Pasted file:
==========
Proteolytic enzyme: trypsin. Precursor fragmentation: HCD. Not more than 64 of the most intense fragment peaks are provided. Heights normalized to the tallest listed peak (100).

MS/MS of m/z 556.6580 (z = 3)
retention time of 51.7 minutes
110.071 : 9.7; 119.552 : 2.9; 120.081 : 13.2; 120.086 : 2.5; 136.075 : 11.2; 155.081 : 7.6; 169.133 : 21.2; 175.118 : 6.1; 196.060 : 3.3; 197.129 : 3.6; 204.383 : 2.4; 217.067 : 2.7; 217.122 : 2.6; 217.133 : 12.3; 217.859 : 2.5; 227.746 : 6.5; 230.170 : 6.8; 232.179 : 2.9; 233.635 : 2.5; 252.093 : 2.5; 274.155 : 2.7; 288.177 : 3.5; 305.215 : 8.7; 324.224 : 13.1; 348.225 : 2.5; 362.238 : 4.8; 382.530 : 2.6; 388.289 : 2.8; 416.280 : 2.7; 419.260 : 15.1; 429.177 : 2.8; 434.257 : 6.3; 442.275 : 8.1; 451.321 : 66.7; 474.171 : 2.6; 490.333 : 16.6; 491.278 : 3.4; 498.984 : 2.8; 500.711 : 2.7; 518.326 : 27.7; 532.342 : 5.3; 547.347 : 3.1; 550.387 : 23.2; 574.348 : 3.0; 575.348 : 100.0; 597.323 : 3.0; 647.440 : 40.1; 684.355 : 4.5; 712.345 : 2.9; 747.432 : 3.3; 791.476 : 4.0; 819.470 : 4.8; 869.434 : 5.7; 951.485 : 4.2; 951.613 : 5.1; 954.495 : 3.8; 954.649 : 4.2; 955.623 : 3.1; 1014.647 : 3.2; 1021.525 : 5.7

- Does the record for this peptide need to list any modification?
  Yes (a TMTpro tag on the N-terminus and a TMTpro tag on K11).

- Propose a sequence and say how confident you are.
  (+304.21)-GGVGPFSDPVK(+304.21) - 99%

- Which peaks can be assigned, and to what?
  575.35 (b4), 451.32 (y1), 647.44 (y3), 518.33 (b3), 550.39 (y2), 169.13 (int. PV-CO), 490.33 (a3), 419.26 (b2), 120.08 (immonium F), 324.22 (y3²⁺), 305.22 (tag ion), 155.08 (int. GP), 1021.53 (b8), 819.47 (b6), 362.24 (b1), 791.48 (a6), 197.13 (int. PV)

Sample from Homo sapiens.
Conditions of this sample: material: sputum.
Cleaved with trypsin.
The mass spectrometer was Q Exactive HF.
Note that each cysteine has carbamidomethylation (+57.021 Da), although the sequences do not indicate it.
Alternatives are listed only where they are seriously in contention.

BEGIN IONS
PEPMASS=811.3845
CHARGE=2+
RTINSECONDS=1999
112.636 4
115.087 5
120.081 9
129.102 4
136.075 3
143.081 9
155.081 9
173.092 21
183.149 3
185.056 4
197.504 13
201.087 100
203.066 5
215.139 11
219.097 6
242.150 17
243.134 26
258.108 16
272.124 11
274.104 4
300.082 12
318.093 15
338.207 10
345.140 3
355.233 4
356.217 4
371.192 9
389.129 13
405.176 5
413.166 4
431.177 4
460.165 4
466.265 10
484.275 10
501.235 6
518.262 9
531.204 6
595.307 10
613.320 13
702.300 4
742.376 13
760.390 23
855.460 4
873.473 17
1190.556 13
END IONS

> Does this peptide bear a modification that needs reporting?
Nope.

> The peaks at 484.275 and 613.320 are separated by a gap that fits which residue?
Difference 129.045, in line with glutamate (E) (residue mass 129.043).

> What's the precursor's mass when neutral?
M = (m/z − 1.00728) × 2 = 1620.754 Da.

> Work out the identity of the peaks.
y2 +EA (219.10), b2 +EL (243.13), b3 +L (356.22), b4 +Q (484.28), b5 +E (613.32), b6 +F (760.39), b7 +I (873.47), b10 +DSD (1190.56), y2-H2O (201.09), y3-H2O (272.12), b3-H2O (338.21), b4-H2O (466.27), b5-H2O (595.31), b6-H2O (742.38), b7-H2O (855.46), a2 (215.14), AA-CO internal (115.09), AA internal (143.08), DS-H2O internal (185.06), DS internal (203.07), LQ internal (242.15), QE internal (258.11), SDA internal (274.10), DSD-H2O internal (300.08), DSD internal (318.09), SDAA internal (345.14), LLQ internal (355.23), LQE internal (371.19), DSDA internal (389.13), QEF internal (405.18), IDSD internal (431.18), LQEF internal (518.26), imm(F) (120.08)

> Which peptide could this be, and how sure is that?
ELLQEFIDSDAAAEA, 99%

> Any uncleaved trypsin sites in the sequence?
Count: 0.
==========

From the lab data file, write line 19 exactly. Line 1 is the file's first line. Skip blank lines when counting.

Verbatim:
CHARGE=2+